Opinion: Friday’s IVGID meeting resembled a sideshow
Special to the Bonanza
The IVGID Board of Trustees is elected on a staggered basis — three members in one election, two in the next. This is meant to ensure continuity and a number of trustees who have experience with how things work.
On the current Board there are three trustees who have been there for two years and two who were just elected and have been in office for about a month. Of those two, one has served on the Board before.
You’d think that system would avoid unnecessary mistakes, particularly where such important (and legally exposed) matters such as the Nevada Open Meeting Law are concerned.
In addition, the Board has an attorney in every meeting, and keeping the Board from OML violations is a big part of the attorney’s job.
In last Friday’s special meeting, the Board and its legal counsel showed that, no matter how many procedural safeguards you put in, well-meaning people will find a way to screw it up.
The special meeting was called because contracts needed to be approved for a million-dollar grant for stream work that will, as a result of the grant, cost the district nothing.
Then the fun began. Chairman Jim Smith had evidently decided to take the opportunity of the special meeting to get some things in place that he felt were needed for Tuesday’s strategic planning retreat.
These were agendized for action as two vague statements regarding hiring an Assistant General Manager and an Administrative Assistant to the Board. As noted in last week’s Bonanza editorial, these included no job descriptions, salary ranges, rationale for the position to be created, etc.
Members of the public were disturbed by what appeared to be an attempt to take premature action on ill-formed plans and showed up at the 8:30 a.m. meeting in substantial numbers.
When the items came up on the agenda, what emerged was a motion that bore no substantive resemblance to what was on the published agenda – it was a motion to instruct the GM to create a framework for succession planning in time for Tuesday’s retreat.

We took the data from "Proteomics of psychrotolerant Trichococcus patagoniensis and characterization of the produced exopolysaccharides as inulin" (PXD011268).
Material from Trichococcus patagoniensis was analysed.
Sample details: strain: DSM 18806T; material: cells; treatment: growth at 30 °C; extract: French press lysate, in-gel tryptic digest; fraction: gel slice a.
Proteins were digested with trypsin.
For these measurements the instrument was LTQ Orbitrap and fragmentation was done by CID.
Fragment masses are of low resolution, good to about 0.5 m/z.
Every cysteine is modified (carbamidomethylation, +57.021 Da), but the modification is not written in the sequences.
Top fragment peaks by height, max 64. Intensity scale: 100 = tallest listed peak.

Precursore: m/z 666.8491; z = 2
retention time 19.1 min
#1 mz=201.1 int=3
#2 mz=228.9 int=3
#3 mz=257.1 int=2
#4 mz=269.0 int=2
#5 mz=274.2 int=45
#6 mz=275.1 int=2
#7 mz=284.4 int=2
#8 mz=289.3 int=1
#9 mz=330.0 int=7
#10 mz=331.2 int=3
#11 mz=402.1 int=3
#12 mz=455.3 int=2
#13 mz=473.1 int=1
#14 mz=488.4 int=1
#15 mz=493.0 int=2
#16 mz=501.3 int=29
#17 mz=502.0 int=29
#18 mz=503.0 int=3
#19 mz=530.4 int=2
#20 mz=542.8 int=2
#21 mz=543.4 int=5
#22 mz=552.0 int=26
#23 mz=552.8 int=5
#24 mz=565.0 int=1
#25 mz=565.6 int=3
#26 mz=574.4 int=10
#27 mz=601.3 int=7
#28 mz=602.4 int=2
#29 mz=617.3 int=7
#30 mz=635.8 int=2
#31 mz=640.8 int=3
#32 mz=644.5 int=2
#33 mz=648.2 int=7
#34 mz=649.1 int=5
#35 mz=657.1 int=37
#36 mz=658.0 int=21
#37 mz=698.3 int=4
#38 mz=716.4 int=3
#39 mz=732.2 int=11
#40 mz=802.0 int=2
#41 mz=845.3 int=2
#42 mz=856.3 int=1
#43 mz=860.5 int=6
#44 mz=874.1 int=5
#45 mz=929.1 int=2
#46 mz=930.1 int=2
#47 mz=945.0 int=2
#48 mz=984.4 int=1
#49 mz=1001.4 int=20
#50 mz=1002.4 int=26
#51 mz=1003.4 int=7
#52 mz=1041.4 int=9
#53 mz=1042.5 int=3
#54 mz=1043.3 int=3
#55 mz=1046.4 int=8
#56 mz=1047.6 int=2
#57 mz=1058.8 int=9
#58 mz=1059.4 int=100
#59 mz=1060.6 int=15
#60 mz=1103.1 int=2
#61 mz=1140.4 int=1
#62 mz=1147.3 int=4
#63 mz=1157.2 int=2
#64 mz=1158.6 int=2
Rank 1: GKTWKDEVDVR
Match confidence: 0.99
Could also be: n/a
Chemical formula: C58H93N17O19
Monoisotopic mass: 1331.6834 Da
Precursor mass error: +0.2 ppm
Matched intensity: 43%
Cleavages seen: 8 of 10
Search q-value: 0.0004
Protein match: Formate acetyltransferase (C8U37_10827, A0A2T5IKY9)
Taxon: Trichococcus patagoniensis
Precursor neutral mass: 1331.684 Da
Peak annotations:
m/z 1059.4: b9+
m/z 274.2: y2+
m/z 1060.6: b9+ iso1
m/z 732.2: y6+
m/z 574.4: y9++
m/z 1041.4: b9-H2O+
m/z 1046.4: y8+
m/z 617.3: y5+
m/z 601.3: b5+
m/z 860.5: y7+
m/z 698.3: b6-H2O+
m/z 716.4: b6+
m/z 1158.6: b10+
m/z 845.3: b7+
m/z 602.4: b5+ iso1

The motion, formally made by Chairman Smith, was presented by the Attorney, debated, and open to public comment, which was plentiful.
The main objections were not to the idea of succession planning, but to the vague and misleading communication before the meeting and especially to the un-noticed nature of the action that seemed about to be taken.
After an intervention by veteran attorney Geno Menchetti, the Board withdrew the motion and skipped the second agenda item, so sanity prevailed.
But why was this circus necessary at all? First of all, special meetings are for emergency purposes, and these personnel matters were in no way emergencies.
Second, it turns out that GM Pinkerton, as any good executive would, has been at work on succession planning for some time now.
Finally, why were the pre-meeting communications so vague and inaccurate? Why was the attorney even involved? Normally, a matter like this would be brought to the Board by the GM or the Director of HR.
Granted, Nevada’s crazy regulations regarding discussion of personnel matters in public made advice on the OML desirable, but that’s as far as the lawyers’ involvement needed to go.
Several people stated their belief that the Board should micromanage the district staff. I for one could not disagree more. The most serious thinking about the role of public boards says that the board should set policy and limits (via the budget) and tell the GM what they expect to be accomplished.
The GM (and only the GM) is accountable to the Board for delivering the promised results on time and within budget. The staff is accountable to the GM, not to the Board, and the Board does not interfere with the job of management they hired the GM to do.
The Board can decide which side of this difference of opinion they will land on, but unless they do, we can expect more and more of the kind of sideshow we saw on Friday.
Ed Gurowitz is an Incline Village resident.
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